Casting aside U.S. concerns about aiding extremist groups, Turkey and Saudi Arabia have converged on an aggressive new strategy to bring down Syrian President Bashar Assad.
The two countries — one a democracy, the other a conservative kingdom — have for years been at odds over how to deal with Assad, their common enemy. But mutual frustration with what they consider American indecision has brought the two together in an alliance that is driving rebel gains in northern Syria, and has helped strengthen a new coalition of anti-Assad insurgents, Turkish officials say.
That is provoking concern in the United States, which does not want rebel groups uniting to topple Assad. The Obama administration worries that the revived rebel alliance could put a more dangerous radical Islamist regime in Assad’s place, just as the U.S. is focused on bringing down Islamic State. A U.S. official, speaking on condition of anonymity because of the sensitivity of the issues, said the administration is concerned that the new alliance is helping Nusra gain territory in Syria.
The coordination between Turkey and Saudi Arabia reflects renewed urgency and impatience with the Obama administration’s policy in the region. Saudi Arabia previously kept its distance and funding from some anti-Assad Islamist groups at Washington’s urging, according to Turkish officials. Saudi Arabia and Turkey also differed about the role of the Muslim Brotherhood in the Syrian opposition. Turkey supports it, while the Saudis consider it a threat; that has translated into differences on the ground — until recently.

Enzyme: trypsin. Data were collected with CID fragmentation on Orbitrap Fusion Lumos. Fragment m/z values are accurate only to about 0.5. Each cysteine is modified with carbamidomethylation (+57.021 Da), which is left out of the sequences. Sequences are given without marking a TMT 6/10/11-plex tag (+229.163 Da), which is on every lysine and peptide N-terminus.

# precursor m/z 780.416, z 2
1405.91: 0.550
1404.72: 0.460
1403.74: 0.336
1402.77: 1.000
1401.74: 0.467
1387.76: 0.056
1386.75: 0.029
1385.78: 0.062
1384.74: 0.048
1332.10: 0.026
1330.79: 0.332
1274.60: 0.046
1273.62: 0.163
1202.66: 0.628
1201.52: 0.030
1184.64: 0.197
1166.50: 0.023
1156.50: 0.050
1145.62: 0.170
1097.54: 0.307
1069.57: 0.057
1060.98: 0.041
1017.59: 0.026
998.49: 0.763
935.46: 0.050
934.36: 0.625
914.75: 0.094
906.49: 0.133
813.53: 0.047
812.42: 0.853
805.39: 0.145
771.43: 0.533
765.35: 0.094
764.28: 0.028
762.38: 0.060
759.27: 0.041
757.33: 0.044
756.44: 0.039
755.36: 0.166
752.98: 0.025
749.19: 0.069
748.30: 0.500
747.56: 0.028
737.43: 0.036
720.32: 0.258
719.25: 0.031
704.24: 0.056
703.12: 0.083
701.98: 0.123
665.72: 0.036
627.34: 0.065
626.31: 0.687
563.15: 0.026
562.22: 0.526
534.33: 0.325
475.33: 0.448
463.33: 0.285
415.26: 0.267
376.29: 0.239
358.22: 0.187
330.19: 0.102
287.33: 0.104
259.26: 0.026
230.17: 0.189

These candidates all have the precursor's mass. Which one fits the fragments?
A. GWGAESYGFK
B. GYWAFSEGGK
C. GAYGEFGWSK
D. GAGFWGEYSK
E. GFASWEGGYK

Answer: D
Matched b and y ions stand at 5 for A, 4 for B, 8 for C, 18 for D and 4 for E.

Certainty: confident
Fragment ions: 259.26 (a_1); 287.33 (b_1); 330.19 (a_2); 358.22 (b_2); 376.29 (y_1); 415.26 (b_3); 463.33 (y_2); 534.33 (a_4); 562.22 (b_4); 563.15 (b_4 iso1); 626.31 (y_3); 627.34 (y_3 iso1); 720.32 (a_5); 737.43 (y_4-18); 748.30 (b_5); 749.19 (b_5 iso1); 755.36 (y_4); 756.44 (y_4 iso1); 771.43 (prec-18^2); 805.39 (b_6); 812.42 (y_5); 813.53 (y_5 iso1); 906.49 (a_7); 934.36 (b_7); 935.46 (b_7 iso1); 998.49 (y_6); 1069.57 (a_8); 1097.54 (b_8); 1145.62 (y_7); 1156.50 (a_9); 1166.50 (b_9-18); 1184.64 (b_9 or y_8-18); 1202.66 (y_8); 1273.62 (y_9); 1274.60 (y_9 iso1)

Turkish officials say the Obama administration has disengaged from Syria as it focuses on rapprochement with Iran. While the U.S. administration is focused on degrading Islamic State in Syria and Iraq, they say it has no coherent strategy for ending the rule of Assad, Iran’s key ally in the region.
Under Turkish and Saudi patronage, the rebel advance has undermined a sense that the Assad government is winning the civil war — and demonstrated how the new alliance can yield immediate results.
“It’s a different world now in Syria, because the Saudi pocketbook has opened and the Americans can’t tell them not to do it,” said Joshua Landis, the director of the Center for Middle East Studies at the University of Oklahoma. “It’s quite clear that Salman has prioritized efforts against Iran over those against the Muslim Brotherhood.”
The Turkish-Saudi agreement has led to a new joint command center in northeastern Syria. There, a coalition of groups — including Nusra and other Islamist brigades such as Ahrar al-Sham that Washington views as extremist — are progressively eroding Assad’s front. The rebel coalition also includes more moderate elements of the Free Syrian Army that have received U.S. support in the past.
Landis said that it is a dangerous game — especially for Turkey.
“The cautionary tale is that every power in the Middle East has tried to harness the power of Islamists to their own ends,” he said, noting that Assad’s government also backed Islamists in Iraq who later turned their guns on him. “It always seems to blow back.”